The Screaming Pen

Providing Global Insight, Context, and Perspective

Pull Up a Chair

Immigration at Home (2): Mr. Bush is Right in Theory

With an estimated 11 million illegal immigrants already living and working in the United States, calls for their arrest and deportation look extreme, impractical, and counterproductive. Finding them would be difficult enough, jails would overflow, and they are in America primarily because there’s a surfeit of jobs to go round. Crucially, appealing to the business wing of the GOP allows President Bush the political cover needed to defy his party’s archconservatives.

Indeed, in his address tonight Bush largely got it right, at least in theory. Complementing any naturalization proposals, the border needs to be tightened so that the problem doesn’t come full circle only to be dealt with again in a decade’s time. For those with shorter memories, this would not be the first time that a “path to citizenship” or “amnesty” is enacted: both the Reagan and Clinton presidencies pushed similar measures. Because of this history, Bush’s reluctance to use the term “amnesty” makes sense. Previous attempted fixes allowed naturalization while draining resources from the border control, thus allowing the current argument to metastasize. Legalization should only be done in conjunction with efficacious control of the border [ see Immigration: The Border (1)].

Yet giving illegals legitimacy is a crucial step. As already mentioned, the role they play in industry, agriculture, and construction is vital (although experts debate to what extent). Doing so would enable them to lobby for better working conditions (hours, benefits, safety) and pay more taxes, thus reducing the burden on public health care. Some evidence also suggests that – because they would be better placed to seek wage rises –the competitiveness and wages of other workers would be driven up as well. Moreover, the overwhelming majority of immigrants are hardworking, friendly, family-centered, and otherwise law-abiding.

No, not that kind of alien

Demands must be made of illegals too. Segregation, voluntary or otherwise, is unacceptable and can be overcome through time and learning. While first generation immigrants are often too busied by labor to fully integrate, the second generation – when entered in English -speaking schools (and the nation’s education system needs fixing here too) – become as American as anyone. Anglos shouldn’t feel threatened hearing Spanish in the subway or on television; with a little effort and patience, language barriers and the resulting distance can be minimized. Immigrant protesters, however, are wrong to wave Mexican flags while clamoring for citizenship. The image inherently conflicts with the pursuit, and Spanish national anthems are equally pig-headed.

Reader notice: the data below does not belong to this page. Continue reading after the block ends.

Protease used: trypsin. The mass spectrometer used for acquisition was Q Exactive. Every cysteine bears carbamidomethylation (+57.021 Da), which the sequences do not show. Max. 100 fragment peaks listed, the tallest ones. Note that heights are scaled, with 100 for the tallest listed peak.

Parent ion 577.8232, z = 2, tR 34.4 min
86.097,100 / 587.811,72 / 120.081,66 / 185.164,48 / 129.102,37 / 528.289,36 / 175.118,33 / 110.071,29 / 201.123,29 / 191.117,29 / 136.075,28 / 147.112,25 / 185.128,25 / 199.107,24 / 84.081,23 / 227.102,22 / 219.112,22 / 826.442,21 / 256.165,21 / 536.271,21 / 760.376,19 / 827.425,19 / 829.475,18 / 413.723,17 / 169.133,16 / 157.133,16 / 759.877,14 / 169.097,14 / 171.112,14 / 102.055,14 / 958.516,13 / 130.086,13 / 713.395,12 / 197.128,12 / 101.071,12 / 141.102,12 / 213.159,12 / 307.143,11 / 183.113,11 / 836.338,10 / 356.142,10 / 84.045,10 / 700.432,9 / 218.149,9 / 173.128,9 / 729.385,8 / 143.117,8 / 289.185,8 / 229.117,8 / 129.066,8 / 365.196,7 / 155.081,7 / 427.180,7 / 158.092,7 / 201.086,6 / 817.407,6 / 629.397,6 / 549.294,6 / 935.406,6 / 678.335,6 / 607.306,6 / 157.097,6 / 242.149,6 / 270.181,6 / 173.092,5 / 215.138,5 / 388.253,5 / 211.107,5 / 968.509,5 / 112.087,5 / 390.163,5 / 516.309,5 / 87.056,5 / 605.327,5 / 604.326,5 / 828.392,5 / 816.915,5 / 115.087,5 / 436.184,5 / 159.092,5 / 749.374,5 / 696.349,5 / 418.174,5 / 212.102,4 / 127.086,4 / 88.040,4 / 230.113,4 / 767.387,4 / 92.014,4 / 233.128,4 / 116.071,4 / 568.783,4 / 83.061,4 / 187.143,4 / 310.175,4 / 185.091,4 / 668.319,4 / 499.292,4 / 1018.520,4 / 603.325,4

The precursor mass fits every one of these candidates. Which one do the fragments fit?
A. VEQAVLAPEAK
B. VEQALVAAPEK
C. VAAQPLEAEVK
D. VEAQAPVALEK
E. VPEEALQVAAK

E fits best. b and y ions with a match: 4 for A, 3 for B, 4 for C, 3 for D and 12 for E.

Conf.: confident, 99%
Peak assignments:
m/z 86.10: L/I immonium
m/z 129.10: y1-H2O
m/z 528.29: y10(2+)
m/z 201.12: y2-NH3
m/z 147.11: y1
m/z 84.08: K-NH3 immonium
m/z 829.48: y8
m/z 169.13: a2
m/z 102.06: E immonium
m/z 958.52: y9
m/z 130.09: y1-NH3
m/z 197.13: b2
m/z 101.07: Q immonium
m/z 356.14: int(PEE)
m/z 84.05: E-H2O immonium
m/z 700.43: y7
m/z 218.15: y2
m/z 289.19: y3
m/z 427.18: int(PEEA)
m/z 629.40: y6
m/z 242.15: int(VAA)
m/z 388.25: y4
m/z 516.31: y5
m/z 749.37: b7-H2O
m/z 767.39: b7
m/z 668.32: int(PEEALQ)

But the Devil’s in the Details

Resolved: immigrants must learn English. Peer deeper into the issue though and unanswered questions begin to arise. First, how will English proficiency be measured? Must they become fluent or just functional? What is functional? Are those who fail sent home or given another try? What test will be used to determine ability? Designing any such test invites reliability problems, and test-takers eventually seek to pass the exam in place of actual learning. Bush also made a distinction between those illegals who have “roots in our country” and those that have arrived recently. This appears to make sense, but what is the cut-off between the two? Additionally, locating the unpopular newcomers will prove arduous.

And he might be in Congress too

The president’s address tonight stated that, “The House has passed an immigration bill. The Senate should act by the end of this month so we can work out the differences between the two bills and Congress can pass a comprehensive bill for me to sign into law.” This seems to say that the House bill will stand (instead of requiring a new one to be passed, as most had expected), and differences with a Senate bill will be adjudicated in conference (after different versions of a bill are passed separately in the House and Senate, legislators from both chambers meet in conference to resolve discrepancies before sending it to the President). The House bill was of the extreme sort and much will depend on which Congressmen are chosen by the (GOP) leadership to work on the compromise. The questions mentioned above have thus been left to legislators to resolve; a task in which they have so far failed to impress.

With most of his second term agenda (Social Security reform & health care) in tatters and approval ratings barely above 30%, immigration actually looks to be one area where Mr. Bush can affect an important issue. He – and more importantly, the public – will have to nudge Congress to come to a reasonable solution. And a mistakenly overlooked component, one that is arguably as important as illegal immigration: expediting and increasing visas for top-notch students and skilled foreign workers who are increasingly pursuing opportunities elsewhere.


 2006. All rights reserved.


May 16, 2006 Posted by | Author: DML, Democrats, Immigration, Latin America, Mexico, North America, Politics, The GOP, United States | 1 Comment